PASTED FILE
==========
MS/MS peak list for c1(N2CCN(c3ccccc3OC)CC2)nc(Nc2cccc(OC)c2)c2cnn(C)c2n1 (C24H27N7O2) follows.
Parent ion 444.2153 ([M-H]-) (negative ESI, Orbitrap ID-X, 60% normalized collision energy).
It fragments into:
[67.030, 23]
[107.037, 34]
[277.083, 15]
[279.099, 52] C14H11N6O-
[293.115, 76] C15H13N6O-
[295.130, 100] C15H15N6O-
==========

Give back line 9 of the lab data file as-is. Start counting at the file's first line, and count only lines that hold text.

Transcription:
[295.130, 100] C15H15N6O-